A religious journalist on religion journalism

I have often wondered whether someone who is personally religious would have the guts to uncover a Watergate-like story in his or her own faith tradition. When I read AP reporter Tom Breen’s analogy of a sports fan covering sports, it reinforced the idea for me that someone who is religious could indeed pursue religion journalism just as aggressively as anyone else.

At least one reader, though, was surprised that anyone could arrive where Breen did as he found his way towards the Catholic Church. Mediabistro’s Matthew Fleischer could not fathom how anyone could report on the sex abuse scandals and find faith.

Having covered elements of the scandal myself, this seemed too improbable for words. How could anyone come to believe in the divine sanctity of the Catholic Church while reporting about how, for years, it covered up the sexual abuse of minors and protected the priests who were guilty of these crimes? We emailed Breen to ask him for some clarification.

And here is how Breen responded:

“The coverage of the scandal was the motivation to learn more about Catholicism, and I really can’t overstate the extent of my ignorance at the time; I mean, I couldn’t even name all the sacraments, let alone explain them. So my desire to get up to speed wasn’t just a desire to learn about the context of the scandals, it was an effort to learn, basically, everything I could, from church history to theology to the formal name for that hat bishops wear. It was through that effort – which lasted for years, and took in everything from lots of reading to hanging around pilgrimage sites and talking to people – that I eventually decided Catholicism was for me.”

And back to Fleischer:

To each his own. The Catholic Church undoubtedly has a rich cultural tradition that draws many to the fold. And the Church is certainly bigger than Cardinal Mahony and crew. But it’s still tough for us to understand choosing to believe in the sanctity of any entity that has people like that under/holding its umbrella.

Even if you are not Catholic, you could see this response as fairly flippant. Fleischer doesn’t really take seriously the idea that people become religious through very different paths. Many know the pitfalls of a religious institution and its followers yet find the logic (or other elements) attractive.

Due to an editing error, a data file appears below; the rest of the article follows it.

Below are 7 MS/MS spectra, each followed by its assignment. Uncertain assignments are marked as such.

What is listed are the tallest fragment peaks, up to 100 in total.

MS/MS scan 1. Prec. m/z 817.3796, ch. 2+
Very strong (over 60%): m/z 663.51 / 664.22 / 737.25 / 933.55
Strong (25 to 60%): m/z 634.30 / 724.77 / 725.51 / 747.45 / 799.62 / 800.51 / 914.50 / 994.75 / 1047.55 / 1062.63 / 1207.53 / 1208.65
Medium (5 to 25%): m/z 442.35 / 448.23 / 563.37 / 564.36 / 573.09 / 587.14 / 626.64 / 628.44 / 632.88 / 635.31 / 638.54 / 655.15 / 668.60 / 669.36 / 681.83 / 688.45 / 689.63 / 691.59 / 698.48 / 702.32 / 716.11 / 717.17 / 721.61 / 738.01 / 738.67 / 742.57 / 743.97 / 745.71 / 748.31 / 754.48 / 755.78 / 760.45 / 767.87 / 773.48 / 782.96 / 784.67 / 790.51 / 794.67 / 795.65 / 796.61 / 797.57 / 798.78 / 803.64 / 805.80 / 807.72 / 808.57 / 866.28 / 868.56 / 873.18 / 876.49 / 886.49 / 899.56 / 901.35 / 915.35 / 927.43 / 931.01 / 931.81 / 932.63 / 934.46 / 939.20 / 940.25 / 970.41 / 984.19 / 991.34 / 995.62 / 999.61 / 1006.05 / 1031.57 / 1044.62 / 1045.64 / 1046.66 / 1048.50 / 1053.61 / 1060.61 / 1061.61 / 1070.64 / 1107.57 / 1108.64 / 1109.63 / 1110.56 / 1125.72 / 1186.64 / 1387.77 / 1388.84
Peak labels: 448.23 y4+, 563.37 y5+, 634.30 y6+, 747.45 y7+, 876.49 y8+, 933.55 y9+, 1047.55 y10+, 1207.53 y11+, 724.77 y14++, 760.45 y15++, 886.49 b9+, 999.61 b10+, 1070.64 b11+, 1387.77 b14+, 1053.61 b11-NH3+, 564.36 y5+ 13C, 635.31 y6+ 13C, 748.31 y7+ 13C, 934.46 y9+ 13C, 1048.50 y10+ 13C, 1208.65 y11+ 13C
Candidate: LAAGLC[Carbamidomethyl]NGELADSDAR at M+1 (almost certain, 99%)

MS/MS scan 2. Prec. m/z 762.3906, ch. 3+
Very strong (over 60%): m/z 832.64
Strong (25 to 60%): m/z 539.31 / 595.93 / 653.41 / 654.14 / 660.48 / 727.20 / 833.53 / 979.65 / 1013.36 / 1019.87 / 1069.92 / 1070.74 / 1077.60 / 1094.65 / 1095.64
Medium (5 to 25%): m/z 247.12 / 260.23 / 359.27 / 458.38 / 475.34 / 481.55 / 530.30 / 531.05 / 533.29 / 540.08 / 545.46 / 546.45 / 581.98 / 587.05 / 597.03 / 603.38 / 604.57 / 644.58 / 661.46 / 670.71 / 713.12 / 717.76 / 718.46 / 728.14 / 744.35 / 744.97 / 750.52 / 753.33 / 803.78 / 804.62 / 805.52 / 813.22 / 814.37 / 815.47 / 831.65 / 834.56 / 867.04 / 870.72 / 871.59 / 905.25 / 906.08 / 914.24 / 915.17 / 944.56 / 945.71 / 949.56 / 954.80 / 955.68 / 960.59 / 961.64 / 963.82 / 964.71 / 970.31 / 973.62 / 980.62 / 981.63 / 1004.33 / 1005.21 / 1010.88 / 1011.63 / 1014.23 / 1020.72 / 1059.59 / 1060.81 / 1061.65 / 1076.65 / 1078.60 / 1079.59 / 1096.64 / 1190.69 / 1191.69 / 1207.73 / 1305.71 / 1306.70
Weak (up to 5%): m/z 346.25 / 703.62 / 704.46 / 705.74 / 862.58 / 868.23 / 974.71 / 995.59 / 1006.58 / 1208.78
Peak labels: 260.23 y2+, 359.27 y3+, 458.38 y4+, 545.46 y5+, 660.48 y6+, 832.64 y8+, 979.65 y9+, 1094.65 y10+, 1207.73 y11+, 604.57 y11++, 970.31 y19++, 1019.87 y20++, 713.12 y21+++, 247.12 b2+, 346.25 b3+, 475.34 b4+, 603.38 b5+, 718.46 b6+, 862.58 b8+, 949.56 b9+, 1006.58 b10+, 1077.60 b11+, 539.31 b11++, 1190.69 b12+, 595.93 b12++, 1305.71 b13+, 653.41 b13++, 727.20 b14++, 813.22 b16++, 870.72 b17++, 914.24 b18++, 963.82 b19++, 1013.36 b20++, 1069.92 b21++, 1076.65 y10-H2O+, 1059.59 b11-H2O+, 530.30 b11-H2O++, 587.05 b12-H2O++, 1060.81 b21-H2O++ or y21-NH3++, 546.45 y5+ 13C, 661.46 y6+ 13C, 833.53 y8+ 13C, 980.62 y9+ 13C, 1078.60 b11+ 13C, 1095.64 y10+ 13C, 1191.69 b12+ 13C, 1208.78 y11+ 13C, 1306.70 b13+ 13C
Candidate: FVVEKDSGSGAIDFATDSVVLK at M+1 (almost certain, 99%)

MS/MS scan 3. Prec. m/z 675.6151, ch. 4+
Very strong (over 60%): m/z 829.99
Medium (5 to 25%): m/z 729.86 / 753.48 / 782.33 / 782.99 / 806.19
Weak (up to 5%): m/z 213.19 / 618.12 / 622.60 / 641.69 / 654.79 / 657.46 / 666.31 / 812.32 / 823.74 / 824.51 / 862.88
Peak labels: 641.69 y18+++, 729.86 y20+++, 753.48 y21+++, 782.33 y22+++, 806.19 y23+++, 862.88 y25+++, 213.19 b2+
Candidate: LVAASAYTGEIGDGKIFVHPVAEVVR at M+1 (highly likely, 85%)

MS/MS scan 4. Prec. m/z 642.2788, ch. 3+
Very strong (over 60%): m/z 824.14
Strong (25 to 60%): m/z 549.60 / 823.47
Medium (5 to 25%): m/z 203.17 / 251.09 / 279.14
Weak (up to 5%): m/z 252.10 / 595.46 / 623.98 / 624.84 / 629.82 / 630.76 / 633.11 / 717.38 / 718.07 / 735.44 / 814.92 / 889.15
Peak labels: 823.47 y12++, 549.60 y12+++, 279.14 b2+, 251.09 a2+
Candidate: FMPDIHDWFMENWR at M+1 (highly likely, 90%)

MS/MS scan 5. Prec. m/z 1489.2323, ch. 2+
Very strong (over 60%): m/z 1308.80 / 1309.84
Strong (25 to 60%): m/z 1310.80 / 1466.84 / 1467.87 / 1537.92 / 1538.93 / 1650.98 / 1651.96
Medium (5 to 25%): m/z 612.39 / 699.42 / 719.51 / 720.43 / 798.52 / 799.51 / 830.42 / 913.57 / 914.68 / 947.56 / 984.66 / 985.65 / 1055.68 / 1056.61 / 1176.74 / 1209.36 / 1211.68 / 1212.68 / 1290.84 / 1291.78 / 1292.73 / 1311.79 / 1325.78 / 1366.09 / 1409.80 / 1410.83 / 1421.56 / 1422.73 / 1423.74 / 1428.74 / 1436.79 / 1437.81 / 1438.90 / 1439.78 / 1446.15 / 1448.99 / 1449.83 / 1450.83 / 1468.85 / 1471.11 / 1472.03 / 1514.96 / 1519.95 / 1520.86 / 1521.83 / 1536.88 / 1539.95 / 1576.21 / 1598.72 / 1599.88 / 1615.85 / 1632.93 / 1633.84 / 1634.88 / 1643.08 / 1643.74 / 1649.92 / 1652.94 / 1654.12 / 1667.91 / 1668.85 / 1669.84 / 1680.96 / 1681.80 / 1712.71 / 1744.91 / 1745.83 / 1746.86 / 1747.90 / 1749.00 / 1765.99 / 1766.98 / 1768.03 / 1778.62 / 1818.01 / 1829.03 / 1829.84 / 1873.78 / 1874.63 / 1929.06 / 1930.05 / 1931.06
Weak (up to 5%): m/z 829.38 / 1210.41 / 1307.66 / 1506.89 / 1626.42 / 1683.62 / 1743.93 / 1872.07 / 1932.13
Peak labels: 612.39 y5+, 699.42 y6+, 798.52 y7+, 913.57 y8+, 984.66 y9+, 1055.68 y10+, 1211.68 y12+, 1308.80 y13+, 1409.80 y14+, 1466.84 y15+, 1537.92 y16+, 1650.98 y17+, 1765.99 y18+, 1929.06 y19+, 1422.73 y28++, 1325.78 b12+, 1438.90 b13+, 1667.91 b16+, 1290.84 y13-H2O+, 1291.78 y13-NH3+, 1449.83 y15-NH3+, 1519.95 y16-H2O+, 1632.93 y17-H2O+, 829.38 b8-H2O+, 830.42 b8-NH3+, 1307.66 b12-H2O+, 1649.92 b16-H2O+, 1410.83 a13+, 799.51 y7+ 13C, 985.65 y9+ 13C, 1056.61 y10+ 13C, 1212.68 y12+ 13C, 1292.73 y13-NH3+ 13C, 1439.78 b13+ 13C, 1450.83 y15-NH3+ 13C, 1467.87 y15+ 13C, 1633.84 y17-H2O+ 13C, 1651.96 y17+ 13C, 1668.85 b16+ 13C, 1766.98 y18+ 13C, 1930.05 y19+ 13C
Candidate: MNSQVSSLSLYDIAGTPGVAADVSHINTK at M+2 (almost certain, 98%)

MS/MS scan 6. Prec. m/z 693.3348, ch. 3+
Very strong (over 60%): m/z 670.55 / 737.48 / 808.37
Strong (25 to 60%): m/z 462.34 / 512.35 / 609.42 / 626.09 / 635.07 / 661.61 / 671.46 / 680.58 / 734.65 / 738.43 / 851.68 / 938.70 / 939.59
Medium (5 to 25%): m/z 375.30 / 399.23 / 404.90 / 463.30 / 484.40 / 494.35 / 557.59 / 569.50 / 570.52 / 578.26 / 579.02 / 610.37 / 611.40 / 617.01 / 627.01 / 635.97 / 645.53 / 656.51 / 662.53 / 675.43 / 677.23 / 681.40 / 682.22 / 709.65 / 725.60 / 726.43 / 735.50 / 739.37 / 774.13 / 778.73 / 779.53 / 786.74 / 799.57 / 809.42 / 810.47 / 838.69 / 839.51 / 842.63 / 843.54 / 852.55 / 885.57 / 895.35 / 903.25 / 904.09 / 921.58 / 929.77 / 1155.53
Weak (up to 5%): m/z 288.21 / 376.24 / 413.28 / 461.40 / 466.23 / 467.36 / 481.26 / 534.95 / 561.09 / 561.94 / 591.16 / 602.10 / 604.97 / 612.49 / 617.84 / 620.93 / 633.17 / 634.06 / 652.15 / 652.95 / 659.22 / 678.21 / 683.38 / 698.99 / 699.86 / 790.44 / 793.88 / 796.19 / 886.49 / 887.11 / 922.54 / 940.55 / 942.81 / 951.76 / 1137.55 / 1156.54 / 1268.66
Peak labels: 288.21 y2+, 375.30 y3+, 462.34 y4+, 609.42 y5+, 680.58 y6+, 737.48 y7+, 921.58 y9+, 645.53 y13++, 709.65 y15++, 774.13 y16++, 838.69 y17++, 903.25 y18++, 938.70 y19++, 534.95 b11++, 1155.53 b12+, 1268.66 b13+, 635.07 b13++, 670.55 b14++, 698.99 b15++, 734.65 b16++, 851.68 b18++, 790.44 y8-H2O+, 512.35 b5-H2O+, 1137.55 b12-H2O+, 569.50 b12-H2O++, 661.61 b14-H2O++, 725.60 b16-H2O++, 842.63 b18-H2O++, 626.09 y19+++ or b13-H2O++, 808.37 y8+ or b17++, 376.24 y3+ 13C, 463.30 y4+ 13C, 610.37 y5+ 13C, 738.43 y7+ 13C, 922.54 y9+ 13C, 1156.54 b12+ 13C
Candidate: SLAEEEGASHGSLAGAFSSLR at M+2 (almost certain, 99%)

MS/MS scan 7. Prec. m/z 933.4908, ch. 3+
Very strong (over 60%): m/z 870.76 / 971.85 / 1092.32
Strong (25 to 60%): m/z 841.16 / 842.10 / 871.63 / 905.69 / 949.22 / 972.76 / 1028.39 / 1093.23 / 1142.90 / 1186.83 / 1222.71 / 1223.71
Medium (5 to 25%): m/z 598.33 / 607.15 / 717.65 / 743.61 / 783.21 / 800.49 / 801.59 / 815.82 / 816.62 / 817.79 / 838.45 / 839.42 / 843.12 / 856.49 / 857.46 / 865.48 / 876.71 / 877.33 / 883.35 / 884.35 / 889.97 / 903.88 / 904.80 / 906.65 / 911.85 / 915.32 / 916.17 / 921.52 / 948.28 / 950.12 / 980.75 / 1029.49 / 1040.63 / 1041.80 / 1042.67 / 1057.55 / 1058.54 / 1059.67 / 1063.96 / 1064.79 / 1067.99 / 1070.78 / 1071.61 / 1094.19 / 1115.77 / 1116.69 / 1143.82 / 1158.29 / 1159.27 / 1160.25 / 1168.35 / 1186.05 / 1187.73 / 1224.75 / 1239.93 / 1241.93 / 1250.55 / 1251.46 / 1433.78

But back to the idea of religious journalists cover religion, if you look back at the original post, you’ll see some additional contributions from our readers, including one from A. E. P. Wall:

Editors don’t assign reporters who are anarchists to cover the legal beat. They don’t assign Christian Science practitioners to cover the medical beat. They don’t cover baseball with a reporter who doesn’t go to games. Yet they sometimes assign atheists to cover the religion beat. Alas, newspapers are disappearing faster than churches.

I think an atheist could be an excellent religion reporter, perhaps someone who has personally studied religion. I have heard some journalists suggest that if you are religious, your objectivity could be called into question, but someone who has studied it can see how people take religion seriously and how it can impact every day decisions. Nicole Neroulias suggested the idea of Religion Newswriters Association hosting a panel on the idea at its annual conference.

I’d love RNA to hold a conference session on religion reporters losing or finding faith on the beat. Has that happened before? (I haven’t seen one in the past six years, but perhaps there was one in the early 2000s, around the time of the Catholic abuse scandal?) Breen and Lobdell could both sit on the panel, among others.

This could be a potentially interesting panel. Often journalists are so intent on taking themselves out of the story (for many good reasons), that we might neglect the idea that our own backgrounds shape the way we cover religion.

People who are strongly religious probably probably aren’t terribly excited about covering their own faith in a less pleasing light, but they are completely capable of doing it in a journalistic way or may even be the best person to pursue those angles. For instance, if you believe that expressing truth is a core tenet of your faith, then journalism is just one way of expressing truth, whether the story is lovely or not so lovely.

Warning label via Tom Scott.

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  • Theophile

    Hi Sarah,
    I guess Breen hasn’t read Foxes book of Martyrs, like most modern Christians. After years of study, I came to the conclusion that the Sabbath was not moved by God or Jesus, to the day of the sun god Baal, that happened 300 years after Christ, at the council of Laodicea, this is big news, just like December 25 is Tammuz’z birthday, not Jesus’s birthday, and the most repeated date in the Bible is Passover, completely ignored by the “church” to celebrate Pagan Ishtar(Easter), the day Herod celebrated while planning to kill Peter. When it comes to religion, religious people really don’t want to hear anything other than shallow tradition, or the latest scandal, and Atheists think they are all silly.

  • Martha

    Theophile, as any fule kno, December 25th is not the birthday of Tammuz, it is the festival of Sol Invictus and perhaps even associated with Mithra.

    Moving on from loosely-veiled paganism, would Mr. Fleischer have the same attitude if someone asked how we can believe in journalism when characters such as Johann Hari and Jayson Blair were under/holding the umbrella of same?

    Everyone dislikes it when his own ox is gored.